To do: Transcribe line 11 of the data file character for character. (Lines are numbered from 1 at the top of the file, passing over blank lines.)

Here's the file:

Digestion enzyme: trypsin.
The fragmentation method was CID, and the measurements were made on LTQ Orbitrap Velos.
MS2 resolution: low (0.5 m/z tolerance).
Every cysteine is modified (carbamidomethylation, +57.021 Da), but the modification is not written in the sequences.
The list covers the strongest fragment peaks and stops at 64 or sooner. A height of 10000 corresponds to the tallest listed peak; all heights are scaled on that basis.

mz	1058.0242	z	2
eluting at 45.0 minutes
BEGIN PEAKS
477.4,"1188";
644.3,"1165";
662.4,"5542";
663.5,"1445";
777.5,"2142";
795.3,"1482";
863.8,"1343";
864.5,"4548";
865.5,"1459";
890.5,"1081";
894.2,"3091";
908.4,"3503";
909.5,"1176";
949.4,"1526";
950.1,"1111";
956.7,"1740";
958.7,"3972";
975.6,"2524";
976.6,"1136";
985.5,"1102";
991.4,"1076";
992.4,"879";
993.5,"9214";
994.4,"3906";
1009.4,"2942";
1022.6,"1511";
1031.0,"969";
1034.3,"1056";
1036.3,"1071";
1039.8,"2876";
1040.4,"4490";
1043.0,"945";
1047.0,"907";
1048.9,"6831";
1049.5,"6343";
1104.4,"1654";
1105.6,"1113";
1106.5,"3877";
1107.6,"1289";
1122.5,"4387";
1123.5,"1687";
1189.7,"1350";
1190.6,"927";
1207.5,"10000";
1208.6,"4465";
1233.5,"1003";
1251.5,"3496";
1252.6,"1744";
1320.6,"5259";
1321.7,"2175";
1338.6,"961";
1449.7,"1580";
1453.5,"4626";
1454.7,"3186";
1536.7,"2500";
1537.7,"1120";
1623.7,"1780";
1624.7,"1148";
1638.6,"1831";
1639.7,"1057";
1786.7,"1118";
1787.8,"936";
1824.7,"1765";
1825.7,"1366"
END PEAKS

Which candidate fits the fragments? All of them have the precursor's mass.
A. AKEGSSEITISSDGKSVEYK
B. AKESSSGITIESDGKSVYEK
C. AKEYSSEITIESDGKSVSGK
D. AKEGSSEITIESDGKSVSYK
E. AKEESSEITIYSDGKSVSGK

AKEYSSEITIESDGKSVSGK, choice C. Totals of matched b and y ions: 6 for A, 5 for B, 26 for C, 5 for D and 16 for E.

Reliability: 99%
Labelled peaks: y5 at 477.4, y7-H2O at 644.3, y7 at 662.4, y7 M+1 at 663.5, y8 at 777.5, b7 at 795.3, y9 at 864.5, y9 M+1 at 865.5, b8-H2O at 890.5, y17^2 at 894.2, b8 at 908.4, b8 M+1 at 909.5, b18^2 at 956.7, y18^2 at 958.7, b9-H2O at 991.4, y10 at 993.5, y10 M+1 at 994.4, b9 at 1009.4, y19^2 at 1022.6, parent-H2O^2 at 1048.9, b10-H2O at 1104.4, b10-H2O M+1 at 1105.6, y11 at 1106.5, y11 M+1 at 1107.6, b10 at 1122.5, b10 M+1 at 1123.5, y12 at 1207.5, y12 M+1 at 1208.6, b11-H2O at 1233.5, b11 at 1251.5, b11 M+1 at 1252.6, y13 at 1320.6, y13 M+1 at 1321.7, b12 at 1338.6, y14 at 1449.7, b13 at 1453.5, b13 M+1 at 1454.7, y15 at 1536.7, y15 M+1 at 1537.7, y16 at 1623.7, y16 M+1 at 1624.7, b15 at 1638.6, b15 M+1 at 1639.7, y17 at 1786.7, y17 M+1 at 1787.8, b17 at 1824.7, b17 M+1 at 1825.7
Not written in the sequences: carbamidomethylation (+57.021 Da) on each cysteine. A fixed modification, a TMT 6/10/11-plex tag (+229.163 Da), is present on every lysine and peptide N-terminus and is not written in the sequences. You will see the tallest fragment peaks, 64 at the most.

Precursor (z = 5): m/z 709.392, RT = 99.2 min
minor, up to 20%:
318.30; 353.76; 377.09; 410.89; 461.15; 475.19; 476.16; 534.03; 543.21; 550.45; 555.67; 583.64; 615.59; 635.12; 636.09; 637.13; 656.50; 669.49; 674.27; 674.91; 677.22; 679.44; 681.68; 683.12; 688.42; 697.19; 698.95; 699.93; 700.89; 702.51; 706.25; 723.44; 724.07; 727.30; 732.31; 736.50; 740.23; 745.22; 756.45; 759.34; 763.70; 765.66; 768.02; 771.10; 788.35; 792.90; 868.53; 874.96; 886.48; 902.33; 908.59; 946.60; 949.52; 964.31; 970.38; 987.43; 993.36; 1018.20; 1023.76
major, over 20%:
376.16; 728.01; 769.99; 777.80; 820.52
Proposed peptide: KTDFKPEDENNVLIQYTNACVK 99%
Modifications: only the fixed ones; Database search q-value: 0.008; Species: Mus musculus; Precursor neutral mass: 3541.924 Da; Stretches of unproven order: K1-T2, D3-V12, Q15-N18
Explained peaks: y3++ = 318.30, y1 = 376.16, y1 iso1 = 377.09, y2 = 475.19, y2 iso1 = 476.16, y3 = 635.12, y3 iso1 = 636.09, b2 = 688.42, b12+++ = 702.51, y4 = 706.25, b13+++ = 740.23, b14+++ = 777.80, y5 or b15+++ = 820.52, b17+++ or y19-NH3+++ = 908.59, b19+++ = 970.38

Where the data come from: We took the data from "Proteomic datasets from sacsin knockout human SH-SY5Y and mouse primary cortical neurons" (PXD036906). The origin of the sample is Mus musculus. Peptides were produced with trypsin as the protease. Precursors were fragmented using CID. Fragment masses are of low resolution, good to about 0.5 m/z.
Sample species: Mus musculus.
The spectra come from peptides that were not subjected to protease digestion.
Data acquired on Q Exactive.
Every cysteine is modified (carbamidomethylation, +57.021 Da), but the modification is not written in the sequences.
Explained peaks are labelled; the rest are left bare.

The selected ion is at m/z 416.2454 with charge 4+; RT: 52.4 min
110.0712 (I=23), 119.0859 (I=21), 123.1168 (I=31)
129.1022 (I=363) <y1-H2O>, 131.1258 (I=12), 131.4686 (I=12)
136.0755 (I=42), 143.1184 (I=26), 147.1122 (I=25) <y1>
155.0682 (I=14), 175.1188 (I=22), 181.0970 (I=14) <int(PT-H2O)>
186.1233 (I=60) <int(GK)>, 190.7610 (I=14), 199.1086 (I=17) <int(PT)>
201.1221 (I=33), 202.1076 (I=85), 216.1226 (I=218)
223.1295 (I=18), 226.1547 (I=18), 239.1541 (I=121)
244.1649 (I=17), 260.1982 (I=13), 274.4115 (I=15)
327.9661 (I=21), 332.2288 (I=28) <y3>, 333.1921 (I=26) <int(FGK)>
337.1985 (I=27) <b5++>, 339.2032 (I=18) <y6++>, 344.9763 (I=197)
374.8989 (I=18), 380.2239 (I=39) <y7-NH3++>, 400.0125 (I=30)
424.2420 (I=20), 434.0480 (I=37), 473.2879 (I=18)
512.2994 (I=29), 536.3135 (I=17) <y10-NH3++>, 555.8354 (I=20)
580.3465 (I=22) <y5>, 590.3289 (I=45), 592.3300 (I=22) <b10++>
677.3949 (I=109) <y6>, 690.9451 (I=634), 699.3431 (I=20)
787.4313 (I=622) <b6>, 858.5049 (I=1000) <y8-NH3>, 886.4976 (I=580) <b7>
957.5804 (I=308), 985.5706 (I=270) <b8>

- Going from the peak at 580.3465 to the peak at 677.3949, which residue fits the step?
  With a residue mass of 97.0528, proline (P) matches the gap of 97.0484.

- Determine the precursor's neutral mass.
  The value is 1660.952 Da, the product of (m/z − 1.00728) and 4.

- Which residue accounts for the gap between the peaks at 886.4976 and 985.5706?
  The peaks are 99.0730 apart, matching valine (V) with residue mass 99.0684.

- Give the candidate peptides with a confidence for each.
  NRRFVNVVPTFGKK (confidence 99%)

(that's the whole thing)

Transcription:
662.4,"5542";